What I love is seeing comedians who enjoy being spokespeople. You see them in commercials, and brands and advertisers are embracing the fun side of their brand and their business, and welcoming comedians into their creative.
What are the advantages to comedy on cable?
While I think everyone has become a bit more permissive in how far they take things, I still believe that cable is an environment where we aren’t too quick to conform to the masses, so we could be probably a little bit more risk-takers, and not be so confined by definitions and limits. It is comedy after all – usually even in the most kind-spirited way, somebody’s getting a bit insulted and jabbed, and cable provides that kind of environment. At a network like ours, the brand is so important – our brand stands for a particular sensibility, slightly off comedy, and that only enhances the experience you think you’re going to find when you tune in to a show.
Will IFC delve more into standup?
We have been and will continue to focus on scripted, everything from narrative stories like Maron to sketch like Comedy Bang! Bang! or Portlandia. We would like to explore other comedy formats but standup might not make it onto the list – it might be more of a panel show with a number of comedians who improvise or play games, or our version of a talk show or a game show.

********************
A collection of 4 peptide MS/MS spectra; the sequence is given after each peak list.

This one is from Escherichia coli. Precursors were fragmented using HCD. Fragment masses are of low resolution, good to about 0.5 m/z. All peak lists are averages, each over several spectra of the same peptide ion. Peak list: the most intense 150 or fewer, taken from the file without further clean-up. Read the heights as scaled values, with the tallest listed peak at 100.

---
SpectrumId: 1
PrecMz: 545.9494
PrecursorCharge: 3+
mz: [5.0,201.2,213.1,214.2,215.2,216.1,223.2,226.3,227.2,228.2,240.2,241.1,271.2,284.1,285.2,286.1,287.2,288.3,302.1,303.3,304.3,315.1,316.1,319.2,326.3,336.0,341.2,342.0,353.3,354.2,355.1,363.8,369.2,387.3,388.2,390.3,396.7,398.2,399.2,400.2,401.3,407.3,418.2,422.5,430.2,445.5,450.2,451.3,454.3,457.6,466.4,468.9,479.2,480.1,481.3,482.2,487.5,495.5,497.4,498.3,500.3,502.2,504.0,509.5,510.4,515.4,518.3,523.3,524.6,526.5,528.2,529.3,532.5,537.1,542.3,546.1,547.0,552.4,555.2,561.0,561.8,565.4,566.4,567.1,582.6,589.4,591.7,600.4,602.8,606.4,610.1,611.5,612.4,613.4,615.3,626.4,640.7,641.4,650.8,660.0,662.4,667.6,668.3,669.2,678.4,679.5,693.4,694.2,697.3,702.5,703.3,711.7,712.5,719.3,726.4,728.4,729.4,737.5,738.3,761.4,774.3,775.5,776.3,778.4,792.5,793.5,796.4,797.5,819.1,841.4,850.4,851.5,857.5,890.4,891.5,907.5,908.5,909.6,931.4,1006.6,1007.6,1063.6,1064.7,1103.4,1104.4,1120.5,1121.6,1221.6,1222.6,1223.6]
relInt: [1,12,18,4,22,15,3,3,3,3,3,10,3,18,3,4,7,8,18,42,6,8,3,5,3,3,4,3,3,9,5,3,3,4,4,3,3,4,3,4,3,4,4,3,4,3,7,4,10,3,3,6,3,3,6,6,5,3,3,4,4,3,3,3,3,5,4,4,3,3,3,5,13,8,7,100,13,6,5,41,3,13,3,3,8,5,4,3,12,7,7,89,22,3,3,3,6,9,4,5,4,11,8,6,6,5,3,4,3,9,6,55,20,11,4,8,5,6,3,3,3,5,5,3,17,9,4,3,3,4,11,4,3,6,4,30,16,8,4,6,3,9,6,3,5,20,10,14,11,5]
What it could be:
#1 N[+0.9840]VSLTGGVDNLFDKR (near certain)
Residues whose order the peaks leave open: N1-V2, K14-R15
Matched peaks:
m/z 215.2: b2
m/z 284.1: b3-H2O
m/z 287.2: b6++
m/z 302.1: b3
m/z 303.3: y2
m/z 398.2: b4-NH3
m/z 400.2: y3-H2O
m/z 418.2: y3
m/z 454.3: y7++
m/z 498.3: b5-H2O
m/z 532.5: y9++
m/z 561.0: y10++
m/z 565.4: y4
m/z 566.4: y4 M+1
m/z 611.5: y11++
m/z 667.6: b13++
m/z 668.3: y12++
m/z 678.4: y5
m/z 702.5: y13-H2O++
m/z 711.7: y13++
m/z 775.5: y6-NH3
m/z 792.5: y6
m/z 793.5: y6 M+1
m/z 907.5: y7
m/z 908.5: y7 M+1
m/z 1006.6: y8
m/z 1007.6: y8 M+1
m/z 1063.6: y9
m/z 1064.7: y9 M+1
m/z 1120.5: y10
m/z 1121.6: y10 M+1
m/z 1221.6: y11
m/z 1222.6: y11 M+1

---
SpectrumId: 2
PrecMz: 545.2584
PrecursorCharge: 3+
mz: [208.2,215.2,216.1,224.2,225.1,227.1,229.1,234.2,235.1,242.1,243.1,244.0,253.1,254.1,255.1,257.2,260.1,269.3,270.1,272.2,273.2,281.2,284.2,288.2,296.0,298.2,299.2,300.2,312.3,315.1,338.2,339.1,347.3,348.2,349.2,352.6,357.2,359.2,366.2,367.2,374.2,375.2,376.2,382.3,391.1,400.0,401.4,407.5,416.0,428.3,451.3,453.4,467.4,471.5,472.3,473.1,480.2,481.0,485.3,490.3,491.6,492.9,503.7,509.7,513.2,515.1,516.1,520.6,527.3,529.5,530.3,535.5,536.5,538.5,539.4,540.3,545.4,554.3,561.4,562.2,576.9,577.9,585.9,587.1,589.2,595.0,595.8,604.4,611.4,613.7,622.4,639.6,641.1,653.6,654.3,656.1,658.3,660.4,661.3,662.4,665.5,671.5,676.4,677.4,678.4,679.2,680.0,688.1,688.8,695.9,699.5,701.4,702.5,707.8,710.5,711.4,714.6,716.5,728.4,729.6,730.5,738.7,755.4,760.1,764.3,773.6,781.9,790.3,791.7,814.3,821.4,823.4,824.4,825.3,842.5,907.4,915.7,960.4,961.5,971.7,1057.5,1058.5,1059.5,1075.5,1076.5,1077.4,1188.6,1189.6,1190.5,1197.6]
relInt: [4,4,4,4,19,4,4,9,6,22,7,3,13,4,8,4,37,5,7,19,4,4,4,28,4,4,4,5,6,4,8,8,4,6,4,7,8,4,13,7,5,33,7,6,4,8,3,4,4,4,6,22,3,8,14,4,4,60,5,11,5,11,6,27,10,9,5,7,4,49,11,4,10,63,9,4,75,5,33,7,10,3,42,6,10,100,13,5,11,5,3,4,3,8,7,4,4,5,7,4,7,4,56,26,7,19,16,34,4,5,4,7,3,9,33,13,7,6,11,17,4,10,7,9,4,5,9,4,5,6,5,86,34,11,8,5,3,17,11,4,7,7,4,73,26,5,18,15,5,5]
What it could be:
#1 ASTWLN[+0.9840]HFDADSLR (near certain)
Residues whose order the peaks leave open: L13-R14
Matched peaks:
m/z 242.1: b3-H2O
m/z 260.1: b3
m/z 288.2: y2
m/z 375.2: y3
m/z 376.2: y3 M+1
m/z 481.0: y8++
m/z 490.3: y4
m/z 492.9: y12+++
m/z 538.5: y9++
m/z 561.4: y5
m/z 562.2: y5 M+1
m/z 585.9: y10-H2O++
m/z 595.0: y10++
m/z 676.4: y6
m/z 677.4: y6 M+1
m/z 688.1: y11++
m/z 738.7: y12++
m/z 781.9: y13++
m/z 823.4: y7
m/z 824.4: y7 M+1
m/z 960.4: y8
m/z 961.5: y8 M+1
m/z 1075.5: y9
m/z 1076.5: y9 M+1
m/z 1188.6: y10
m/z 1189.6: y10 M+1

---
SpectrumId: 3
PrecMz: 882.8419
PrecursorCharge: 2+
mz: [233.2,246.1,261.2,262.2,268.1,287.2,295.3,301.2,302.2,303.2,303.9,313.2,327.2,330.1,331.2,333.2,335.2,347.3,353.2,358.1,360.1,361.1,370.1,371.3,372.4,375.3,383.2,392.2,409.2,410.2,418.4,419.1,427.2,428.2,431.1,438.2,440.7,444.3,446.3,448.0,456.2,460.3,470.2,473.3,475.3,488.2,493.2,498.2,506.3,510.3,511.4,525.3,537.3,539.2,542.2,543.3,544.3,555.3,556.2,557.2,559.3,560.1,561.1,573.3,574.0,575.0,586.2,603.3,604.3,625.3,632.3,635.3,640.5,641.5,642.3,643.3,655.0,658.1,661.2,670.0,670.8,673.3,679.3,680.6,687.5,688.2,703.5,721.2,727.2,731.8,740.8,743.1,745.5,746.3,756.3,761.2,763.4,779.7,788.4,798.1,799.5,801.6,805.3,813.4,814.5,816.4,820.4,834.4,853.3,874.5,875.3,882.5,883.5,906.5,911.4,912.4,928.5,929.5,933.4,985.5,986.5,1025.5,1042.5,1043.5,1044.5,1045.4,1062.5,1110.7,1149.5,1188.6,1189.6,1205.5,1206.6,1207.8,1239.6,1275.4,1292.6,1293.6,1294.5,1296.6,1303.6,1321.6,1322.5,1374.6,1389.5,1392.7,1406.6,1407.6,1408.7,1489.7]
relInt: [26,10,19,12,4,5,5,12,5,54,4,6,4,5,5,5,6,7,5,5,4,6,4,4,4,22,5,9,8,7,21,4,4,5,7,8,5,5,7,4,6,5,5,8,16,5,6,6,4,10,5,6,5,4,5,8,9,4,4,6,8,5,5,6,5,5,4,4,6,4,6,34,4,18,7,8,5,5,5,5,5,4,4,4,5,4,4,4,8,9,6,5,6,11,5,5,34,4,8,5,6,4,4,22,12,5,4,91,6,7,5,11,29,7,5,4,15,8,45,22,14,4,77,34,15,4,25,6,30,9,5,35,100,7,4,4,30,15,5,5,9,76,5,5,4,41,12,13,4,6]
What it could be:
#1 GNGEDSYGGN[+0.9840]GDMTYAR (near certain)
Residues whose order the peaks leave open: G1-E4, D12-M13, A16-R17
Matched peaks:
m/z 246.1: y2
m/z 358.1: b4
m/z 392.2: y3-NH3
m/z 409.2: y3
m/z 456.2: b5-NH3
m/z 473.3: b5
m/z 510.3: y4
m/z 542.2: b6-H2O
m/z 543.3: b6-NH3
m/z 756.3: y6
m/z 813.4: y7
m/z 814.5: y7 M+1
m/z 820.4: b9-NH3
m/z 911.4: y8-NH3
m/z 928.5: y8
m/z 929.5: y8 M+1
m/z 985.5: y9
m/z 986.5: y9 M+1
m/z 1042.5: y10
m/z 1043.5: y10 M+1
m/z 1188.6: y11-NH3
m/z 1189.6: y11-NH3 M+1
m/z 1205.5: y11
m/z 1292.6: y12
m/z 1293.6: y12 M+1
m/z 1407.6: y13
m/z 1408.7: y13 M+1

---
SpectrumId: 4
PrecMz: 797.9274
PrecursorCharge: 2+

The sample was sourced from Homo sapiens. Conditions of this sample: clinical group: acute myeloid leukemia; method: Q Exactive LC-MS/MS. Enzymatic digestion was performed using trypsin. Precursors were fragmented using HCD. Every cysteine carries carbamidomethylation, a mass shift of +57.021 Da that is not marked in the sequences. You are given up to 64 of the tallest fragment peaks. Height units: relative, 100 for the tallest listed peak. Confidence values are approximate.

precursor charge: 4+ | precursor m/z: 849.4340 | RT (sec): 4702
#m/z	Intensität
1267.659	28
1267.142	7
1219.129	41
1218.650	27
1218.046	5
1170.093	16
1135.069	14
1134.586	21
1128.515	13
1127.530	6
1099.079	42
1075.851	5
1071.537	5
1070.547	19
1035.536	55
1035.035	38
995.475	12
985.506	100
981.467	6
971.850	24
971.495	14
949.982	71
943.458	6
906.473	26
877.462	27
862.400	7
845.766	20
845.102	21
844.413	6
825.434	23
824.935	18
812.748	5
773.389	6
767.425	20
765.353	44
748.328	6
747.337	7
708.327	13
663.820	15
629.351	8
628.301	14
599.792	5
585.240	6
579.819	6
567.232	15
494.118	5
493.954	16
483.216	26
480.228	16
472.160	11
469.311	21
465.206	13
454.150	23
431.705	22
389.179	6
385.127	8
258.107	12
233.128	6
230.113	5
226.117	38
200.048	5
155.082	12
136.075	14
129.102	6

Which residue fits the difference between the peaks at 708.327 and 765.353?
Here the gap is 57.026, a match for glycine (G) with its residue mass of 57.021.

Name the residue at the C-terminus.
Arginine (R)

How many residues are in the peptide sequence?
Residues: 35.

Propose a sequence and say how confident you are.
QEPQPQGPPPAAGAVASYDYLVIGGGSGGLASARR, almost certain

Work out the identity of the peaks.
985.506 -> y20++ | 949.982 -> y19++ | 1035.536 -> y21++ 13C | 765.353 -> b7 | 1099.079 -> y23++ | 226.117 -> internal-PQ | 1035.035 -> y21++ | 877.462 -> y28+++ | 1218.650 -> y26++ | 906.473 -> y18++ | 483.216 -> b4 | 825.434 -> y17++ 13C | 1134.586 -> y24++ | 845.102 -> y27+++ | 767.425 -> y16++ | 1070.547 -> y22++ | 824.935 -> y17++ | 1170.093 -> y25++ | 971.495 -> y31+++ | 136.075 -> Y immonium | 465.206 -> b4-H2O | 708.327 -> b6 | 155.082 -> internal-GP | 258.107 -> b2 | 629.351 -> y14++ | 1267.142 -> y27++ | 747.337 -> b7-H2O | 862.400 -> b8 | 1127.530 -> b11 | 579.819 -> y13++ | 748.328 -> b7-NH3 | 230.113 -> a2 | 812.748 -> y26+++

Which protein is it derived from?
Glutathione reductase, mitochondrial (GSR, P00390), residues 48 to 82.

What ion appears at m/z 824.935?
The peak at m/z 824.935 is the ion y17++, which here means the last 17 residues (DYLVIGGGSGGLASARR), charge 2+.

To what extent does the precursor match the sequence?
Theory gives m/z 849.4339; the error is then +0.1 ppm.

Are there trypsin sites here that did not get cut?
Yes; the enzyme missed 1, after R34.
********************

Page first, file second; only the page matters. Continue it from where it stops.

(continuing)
How do you attract top tier talent?
You have to be proven. We’re at this for five years, and in that time we’ve worked on projects and with talent who have had good experiences. And word travels quickly in this circle of people. They are tight-knit, they all know each other. It’s really the situation where your reputation is on the line. How you treat people and their projects is wildly important. We also have found ourselves working with what we like to call multi-hyphenates, people who are creators/performers/executive producers/directors/writers. And when you’re so passionate about a project, you’re very careful about where you bring it. We have been very fortunate to work with the very best in the business and the caliber of talent we attract keeps getting better and better. When you have Helen Mirren hosting a show co-written by Seth Meyers, starring Bill Hader and Fred Armisen, you have to believe you are doing something right.